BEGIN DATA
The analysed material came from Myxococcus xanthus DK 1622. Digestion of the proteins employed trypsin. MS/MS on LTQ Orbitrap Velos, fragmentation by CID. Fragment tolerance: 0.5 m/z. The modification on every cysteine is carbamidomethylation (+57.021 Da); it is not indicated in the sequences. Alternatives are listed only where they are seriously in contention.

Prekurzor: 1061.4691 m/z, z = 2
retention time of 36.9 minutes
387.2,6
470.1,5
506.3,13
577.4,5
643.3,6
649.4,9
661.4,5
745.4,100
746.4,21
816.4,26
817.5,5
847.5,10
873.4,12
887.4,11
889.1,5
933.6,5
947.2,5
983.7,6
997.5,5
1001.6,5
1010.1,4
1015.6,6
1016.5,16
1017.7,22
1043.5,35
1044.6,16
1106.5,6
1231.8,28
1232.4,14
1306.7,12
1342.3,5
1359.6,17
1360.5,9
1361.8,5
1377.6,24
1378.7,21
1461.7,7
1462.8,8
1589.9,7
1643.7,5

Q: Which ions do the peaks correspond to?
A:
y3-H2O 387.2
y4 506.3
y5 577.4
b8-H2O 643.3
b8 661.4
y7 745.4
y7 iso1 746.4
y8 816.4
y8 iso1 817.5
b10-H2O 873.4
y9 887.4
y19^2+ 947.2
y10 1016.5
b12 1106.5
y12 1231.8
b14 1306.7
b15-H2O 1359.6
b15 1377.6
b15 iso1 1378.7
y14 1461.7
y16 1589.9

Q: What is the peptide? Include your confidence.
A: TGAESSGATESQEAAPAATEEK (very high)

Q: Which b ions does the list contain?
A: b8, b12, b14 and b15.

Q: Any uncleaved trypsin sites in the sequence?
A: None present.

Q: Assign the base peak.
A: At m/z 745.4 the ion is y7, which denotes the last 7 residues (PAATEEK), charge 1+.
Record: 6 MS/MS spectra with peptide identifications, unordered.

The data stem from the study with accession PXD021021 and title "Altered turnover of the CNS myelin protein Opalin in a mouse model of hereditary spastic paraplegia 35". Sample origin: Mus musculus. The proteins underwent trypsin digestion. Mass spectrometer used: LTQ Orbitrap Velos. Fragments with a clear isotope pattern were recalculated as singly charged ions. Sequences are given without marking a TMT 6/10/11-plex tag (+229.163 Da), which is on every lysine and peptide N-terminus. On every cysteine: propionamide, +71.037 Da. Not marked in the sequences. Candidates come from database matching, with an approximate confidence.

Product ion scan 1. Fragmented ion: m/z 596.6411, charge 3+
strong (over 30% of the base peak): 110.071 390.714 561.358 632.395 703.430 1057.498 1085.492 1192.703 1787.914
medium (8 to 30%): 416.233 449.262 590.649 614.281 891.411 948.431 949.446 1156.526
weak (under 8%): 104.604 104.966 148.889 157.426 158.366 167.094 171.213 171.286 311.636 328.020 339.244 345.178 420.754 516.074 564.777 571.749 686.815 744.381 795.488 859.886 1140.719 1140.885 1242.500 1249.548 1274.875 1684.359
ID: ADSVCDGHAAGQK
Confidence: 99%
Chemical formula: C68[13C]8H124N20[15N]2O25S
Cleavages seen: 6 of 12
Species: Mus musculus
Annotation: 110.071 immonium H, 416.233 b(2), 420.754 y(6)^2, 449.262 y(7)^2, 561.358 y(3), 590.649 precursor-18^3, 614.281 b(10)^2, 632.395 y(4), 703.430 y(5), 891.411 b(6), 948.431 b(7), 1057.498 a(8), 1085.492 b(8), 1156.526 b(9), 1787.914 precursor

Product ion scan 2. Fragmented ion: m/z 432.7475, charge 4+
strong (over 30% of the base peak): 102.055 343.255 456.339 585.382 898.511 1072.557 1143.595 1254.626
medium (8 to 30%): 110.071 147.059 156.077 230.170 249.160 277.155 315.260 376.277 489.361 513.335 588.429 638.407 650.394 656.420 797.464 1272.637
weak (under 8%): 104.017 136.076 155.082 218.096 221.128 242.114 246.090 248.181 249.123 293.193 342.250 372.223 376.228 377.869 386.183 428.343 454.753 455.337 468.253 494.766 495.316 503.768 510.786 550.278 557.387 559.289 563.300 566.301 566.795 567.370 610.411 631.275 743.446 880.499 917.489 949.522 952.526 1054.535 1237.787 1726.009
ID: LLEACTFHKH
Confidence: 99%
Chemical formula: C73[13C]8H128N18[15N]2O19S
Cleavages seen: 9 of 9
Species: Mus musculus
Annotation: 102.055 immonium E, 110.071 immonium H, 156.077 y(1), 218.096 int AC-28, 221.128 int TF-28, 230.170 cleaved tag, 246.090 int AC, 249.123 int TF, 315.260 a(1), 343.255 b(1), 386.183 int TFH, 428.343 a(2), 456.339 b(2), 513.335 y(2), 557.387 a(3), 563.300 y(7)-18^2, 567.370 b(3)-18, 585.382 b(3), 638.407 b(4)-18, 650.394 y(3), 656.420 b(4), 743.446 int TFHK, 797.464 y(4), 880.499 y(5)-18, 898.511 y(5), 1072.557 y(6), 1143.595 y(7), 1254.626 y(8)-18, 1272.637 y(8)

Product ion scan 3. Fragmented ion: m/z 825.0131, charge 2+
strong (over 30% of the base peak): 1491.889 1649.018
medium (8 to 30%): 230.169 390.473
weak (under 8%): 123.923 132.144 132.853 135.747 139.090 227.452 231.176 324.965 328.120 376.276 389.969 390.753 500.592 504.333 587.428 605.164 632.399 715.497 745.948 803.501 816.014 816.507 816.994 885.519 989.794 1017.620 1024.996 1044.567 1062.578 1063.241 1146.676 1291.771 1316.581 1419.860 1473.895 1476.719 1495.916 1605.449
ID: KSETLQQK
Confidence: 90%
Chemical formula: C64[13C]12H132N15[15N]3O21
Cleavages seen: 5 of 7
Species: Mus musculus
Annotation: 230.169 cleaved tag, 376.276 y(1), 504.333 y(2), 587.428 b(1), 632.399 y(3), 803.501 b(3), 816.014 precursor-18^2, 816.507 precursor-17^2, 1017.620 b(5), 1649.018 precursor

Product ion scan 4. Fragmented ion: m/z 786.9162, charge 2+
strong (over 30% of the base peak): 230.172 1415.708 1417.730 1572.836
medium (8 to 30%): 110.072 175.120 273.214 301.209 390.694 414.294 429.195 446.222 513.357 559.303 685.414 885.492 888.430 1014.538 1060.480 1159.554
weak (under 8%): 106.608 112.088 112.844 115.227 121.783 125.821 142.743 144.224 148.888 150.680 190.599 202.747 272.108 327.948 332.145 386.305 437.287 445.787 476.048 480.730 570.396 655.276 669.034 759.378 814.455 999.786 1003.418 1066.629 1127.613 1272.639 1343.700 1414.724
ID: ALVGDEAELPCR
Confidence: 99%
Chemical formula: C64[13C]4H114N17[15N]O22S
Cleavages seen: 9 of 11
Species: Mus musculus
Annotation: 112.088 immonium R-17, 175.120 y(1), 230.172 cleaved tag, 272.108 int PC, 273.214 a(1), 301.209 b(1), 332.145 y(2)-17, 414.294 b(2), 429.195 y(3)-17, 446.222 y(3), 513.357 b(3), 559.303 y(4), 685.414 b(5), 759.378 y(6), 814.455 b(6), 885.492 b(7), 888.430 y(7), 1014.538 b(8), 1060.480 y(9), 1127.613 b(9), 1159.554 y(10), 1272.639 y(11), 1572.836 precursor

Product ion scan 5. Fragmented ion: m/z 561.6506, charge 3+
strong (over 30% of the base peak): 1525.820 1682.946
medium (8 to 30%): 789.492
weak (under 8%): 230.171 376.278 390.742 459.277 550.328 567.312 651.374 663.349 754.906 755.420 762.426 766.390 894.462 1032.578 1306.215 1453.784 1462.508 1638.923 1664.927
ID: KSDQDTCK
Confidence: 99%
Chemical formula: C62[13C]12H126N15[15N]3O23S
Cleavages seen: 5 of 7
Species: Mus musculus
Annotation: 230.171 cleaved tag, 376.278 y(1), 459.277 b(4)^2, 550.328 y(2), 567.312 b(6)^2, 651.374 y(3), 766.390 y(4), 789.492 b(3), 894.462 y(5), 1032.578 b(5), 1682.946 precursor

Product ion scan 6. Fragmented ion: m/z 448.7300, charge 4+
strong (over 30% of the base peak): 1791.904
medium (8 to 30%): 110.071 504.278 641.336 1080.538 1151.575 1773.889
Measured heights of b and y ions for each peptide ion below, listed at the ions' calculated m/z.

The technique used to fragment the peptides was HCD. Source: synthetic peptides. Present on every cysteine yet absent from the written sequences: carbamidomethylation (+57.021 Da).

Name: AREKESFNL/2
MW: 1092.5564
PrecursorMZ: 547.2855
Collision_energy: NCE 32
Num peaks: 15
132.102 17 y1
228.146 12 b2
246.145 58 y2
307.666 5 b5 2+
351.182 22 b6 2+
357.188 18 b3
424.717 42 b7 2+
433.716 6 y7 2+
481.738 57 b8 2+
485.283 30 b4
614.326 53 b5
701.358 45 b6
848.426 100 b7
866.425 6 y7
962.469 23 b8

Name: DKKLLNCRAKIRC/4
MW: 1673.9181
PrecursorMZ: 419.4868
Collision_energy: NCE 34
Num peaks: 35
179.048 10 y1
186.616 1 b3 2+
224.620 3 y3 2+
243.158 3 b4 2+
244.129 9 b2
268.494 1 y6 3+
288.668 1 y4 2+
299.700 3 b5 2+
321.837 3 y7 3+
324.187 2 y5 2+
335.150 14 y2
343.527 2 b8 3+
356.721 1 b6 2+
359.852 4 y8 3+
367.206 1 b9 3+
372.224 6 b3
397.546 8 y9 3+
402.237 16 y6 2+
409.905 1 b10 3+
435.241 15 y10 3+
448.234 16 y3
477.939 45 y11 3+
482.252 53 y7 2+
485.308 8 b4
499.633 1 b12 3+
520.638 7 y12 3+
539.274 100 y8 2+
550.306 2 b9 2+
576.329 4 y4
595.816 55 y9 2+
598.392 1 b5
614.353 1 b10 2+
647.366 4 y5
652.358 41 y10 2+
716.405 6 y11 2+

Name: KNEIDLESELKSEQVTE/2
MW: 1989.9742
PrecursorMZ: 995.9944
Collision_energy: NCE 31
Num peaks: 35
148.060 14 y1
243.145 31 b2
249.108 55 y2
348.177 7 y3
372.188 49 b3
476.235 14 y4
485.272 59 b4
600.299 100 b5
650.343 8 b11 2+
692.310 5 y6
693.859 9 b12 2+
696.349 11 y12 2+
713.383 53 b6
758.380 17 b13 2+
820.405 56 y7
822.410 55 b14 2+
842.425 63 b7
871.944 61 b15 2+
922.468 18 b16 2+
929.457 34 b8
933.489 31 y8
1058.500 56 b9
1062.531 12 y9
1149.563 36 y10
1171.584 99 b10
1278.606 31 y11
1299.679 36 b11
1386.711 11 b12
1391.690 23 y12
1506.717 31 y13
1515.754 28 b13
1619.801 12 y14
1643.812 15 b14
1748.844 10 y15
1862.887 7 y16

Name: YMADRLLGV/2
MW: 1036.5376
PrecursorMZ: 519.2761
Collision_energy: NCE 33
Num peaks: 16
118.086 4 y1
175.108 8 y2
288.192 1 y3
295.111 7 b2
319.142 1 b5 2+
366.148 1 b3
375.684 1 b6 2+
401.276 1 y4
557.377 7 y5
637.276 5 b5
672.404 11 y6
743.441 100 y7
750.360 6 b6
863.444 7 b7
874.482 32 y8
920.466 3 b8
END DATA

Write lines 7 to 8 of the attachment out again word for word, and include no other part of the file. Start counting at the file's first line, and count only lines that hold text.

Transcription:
577.4,5
643.3,6